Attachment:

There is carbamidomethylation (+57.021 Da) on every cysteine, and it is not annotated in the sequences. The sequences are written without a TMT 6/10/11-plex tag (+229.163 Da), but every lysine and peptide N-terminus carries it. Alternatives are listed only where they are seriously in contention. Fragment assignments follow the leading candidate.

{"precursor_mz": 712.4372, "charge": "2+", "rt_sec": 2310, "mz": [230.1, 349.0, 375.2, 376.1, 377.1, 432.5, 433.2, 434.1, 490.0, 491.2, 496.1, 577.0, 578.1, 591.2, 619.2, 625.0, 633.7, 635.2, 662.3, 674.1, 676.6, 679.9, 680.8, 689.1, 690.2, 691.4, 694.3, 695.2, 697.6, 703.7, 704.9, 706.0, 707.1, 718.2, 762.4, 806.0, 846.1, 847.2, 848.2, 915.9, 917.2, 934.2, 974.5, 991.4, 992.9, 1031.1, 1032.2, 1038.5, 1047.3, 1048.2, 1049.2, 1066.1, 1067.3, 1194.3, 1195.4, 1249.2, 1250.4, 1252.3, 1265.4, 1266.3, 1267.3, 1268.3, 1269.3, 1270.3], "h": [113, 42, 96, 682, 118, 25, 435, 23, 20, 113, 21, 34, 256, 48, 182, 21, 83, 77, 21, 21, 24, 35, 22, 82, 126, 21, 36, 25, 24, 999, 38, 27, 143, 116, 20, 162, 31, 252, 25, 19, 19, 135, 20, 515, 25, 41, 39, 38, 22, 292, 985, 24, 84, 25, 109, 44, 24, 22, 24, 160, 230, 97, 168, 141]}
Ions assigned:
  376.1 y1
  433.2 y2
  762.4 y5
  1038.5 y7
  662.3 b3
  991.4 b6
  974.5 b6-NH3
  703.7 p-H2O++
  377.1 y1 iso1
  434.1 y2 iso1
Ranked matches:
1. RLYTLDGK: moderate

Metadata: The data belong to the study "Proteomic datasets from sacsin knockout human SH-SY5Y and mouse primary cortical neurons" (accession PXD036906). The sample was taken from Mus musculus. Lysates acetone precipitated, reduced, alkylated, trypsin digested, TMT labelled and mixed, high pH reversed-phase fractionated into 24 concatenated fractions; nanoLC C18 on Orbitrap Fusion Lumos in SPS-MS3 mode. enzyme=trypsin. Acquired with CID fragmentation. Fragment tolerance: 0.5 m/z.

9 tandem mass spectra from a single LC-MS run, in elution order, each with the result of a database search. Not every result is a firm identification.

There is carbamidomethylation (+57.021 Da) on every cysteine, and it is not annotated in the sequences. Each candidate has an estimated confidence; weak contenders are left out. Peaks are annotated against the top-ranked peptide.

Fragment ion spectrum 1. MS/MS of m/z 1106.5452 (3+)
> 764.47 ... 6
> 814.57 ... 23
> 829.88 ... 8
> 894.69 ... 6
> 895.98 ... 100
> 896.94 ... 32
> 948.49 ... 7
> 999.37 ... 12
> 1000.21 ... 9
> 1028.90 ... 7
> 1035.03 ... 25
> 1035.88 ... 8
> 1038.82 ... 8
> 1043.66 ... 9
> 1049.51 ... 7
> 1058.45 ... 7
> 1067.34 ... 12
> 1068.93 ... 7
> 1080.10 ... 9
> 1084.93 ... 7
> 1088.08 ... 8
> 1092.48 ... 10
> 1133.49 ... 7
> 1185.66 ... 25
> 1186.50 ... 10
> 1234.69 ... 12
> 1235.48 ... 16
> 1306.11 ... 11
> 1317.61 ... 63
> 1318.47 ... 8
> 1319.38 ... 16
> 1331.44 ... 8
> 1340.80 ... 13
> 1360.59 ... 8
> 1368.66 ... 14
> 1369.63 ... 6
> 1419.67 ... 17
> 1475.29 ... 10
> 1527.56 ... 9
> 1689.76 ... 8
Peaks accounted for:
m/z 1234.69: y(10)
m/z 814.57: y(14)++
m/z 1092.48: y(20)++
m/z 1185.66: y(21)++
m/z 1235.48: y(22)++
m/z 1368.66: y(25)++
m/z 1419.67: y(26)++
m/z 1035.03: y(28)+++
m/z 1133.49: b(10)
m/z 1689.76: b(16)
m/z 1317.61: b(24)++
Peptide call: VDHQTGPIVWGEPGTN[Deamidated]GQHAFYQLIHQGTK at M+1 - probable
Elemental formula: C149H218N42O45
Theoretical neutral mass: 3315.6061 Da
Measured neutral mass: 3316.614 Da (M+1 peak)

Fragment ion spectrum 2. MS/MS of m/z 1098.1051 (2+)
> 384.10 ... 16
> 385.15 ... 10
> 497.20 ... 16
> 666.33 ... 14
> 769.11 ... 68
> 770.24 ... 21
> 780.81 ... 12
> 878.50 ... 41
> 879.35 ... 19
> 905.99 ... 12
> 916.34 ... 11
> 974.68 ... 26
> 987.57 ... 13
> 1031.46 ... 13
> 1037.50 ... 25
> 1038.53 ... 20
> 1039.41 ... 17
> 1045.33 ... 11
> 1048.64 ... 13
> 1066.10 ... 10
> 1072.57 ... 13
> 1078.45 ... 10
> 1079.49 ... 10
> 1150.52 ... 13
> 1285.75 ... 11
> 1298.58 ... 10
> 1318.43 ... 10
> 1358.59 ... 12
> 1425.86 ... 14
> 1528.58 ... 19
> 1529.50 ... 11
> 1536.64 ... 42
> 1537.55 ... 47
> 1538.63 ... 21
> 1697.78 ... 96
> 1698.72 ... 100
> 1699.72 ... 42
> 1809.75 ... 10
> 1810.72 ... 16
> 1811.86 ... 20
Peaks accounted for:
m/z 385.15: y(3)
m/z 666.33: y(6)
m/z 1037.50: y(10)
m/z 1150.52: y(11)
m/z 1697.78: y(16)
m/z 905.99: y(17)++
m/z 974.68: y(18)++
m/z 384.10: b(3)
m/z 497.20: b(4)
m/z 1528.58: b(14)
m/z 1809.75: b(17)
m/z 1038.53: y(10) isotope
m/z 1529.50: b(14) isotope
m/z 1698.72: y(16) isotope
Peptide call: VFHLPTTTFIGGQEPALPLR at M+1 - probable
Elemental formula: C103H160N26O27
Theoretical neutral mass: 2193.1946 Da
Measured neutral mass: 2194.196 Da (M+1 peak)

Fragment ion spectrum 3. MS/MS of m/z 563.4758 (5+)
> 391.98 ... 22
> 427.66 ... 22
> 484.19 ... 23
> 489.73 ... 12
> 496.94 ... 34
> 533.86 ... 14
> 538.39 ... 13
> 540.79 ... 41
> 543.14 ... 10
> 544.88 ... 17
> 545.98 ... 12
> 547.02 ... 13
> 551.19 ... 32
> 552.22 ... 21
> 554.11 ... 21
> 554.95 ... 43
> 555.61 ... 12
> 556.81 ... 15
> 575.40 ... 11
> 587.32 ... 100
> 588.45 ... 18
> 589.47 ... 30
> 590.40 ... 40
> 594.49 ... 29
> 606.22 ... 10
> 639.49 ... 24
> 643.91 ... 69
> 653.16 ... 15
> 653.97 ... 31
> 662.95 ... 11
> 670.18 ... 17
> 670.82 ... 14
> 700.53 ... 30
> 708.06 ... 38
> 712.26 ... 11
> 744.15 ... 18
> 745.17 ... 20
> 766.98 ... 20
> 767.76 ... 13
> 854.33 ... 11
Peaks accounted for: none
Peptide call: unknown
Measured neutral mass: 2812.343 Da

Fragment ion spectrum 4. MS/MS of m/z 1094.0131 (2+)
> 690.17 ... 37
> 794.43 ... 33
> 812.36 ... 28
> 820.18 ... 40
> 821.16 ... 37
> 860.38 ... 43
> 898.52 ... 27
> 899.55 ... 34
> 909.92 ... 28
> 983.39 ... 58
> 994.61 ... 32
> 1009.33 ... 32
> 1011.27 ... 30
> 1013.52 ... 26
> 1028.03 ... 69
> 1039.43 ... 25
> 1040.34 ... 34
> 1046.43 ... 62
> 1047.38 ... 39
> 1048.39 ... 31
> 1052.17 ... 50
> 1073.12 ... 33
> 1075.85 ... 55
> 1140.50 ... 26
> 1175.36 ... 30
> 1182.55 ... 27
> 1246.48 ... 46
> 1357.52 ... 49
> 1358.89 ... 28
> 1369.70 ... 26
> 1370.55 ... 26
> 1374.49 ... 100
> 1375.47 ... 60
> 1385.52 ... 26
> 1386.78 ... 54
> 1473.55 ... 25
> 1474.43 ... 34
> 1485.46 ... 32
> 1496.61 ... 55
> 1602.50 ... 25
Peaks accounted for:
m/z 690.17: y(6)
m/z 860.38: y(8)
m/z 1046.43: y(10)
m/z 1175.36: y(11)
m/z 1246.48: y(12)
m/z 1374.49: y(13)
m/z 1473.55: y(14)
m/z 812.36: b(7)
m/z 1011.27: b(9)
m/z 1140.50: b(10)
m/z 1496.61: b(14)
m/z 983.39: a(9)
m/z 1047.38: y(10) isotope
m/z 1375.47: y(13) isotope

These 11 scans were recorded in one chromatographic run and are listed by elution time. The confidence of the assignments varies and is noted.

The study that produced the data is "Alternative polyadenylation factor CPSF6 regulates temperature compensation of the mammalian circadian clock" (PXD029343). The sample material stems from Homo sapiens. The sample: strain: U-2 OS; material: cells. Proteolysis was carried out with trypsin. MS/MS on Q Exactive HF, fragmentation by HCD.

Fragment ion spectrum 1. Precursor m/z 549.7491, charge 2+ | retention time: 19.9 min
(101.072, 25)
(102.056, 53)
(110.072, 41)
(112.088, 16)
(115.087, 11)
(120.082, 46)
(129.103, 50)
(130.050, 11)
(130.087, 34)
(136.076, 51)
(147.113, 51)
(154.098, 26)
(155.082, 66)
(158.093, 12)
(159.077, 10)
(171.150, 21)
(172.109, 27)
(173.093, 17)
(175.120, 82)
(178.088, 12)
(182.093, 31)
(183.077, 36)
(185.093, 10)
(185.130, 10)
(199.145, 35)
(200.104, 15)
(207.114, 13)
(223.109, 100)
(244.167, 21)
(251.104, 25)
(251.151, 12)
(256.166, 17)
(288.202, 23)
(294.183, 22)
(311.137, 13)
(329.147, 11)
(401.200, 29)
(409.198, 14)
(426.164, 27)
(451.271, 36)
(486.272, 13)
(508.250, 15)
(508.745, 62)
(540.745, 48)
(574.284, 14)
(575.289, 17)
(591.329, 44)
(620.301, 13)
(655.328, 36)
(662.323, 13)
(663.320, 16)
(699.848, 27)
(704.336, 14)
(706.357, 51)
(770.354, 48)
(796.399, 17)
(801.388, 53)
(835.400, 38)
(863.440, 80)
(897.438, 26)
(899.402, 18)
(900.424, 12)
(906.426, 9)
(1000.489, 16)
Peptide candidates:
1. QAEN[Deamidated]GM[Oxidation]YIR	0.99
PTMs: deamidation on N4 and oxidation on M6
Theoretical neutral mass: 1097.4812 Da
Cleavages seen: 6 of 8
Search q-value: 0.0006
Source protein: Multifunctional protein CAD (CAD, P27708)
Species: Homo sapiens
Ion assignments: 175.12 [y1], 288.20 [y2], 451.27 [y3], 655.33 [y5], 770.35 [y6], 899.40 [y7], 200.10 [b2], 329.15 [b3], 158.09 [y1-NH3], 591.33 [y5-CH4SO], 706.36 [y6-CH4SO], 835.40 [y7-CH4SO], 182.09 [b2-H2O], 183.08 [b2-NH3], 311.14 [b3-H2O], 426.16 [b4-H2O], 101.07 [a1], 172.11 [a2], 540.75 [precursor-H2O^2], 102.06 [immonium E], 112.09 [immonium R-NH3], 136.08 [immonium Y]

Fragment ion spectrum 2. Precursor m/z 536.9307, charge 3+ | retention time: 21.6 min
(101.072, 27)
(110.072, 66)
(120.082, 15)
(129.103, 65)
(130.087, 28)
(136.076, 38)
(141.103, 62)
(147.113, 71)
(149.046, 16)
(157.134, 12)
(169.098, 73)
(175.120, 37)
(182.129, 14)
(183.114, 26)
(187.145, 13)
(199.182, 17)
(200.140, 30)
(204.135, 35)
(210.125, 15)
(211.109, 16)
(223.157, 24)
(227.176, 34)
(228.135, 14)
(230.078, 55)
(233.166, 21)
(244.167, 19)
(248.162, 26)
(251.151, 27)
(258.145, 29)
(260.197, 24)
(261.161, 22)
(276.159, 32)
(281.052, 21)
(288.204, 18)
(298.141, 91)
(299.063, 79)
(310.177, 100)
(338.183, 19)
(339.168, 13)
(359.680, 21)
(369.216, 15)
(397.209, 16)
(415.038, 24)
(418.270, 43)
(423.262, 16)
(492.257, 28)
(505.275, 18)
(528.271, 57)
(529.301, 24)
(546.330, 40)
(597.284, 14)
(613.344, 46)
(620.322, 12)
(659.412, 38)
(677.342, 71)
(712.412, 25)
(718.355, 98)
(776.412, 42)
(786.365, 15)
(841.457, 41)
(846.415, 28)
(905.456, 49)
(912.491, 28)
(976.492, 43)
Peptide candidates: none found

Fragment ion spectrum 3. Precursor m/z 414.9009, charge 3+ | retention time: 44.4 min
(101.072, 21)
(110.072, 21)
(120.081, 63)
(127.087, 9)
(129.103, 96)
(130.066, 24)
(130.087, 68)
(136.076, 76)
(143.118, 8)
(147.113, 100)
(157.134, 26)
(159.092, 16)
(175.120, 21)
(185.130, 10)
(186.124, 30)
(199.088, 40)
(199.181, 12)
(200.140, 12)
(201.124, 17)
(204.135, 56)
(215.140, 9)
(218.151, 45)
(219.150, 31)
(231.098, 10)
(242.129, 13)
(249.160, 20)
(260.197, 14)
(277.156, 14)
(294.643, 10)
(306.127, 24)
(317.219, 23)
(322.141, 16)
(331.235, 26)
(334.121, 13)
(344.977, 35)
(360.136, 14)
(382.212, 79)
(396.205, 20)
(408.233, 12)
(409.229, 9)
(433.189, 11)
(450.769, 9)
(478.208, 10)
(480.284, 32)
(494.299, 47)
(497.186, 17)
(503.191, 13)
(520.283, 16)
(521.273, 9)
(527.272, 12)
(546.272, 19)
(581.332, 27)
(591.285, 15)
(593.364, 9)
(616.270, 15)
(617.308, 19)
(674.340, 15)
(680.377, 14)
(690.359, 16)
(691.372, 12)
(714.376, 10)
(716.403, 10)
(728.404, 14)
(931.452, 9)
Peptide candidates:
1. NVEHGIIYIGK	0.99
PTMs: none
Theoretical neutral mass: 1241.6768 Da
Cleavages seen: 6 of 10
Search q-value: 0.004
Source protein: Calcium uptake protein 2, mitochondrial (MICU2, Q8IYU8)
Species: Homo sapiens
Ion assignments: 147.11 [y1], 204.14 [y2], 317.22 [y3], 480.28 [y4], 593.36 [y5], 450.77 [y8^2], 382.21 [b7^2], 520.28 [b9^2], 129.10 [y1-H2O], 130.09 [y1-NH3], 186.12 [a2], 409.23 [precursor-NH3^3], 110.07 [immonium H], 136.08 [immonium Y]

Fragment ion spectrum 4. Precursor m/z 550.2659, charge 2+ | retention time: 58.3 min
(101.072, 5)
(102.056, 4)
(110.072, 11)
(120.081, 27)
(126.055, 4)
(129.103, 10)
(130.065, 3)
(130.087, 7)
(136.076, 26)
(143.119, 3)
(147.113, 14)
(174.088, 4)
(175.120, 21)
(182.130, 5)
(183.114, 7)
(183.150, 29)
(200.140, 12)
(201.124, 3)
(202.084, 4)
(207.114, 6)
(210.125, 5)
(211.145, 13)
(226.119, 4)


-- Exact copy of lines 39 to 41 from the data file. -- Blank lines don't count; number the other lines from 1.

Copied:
> 1084.93 ... 7
> 1088.08 ... 8
> 1092.48 ... 10